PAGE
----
I am not good at Math. But the counting refocuses my efforts on one stitch at a time, calm in a storm, tempest in a teacup, Anna Nalick on the precipice of… truth.

I will tell you a secret: I am afraid to turn in.

Rabbit Hole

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“Man in Cafe by Neon Lights” by Clem Onojeghuo, Unsplash

Where does this dream end, and where do I begin?

I practice string theory while walking briskly through the middle of what is now a very nice, modern fusion Mexican restaurant. The knives and forks, chocolate lava cake that glowed, the strange imitation of tacos resonated with my middle-aged childhood, the four years I walked these hallways from English Honors to Algebra.

My short life in layers, the past and the present superimposed, save for this young girl’s voice telling me I am her hero. I should know her as she knows of me, yet dementia takes holds.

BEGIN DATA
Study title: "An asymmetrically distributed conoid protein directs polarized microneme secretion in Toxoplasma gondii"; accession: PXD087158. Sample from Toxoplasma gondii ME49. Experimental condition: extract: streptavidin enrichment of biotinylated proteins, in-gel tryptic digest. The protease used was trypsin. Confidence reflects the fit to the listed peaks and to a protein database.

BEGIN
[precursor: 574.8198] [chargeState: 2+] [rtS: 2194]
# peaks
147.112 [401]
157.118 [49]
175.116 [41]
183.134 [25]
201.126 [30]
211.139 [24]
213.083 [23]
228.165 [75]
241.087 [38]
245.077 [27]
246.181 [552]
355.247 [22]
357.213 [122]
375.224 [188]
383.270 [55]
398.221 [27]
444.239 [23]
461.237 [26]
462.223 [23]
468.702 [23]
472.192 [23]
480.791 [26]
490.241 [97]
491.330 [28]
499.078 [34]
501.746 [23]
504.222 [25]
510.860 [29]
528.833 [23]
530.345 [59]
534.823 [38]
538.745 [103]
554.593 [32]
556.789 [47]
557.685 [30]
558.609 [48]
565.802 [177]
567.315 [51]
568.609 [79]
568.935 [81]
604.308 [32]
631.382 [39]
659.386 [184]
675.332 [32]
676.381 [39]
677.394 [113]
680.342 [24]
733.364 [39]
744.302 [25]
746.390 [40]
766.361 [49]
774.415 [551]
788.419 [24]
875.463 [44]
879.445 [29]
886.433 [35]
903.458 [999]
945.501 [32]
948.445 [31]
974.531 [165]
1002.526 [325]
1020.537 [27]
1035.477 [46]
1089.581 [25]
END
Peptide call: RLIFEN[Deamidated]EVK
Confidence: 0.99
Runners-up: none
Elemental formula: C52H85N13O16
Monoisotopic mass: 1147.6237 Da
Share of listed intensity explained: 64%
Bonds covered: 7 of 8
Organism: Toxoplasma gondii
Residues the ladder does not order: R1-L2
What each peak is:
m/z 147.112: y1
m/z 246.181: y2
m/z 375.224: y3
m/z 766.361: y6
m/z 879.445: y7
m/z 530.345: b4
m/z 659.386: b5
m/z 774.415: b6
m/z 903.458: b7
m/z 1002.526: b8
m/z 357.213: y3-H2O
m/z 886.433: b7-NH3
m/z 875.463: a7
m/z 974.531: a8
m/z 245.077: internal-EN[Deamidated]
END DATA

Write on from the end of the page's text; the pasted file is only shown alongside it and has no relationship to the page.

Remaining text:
I should’ve interviewed my grandparents, beyond their aches and pains. They probably saw what was unspoken, in the gist of their laundry list of physical ailments, doctor’s appointments, talk of Medicare and the current President. Maybe they were too far gone to notice.

Maybe, I am not a ghost or a time traveler, but a cog in a machine. A very big machine.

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In the dream, these strangers ask me to decorate a Christmas tree in their office. The boss says, “You must use two words to sum up our existence and encourage our production.”

I sing, “Oh Holy Night.” I don’t know why. But I can feel conversations stop, as these strangers surround me, feeling an unearthly voice go through them like glass.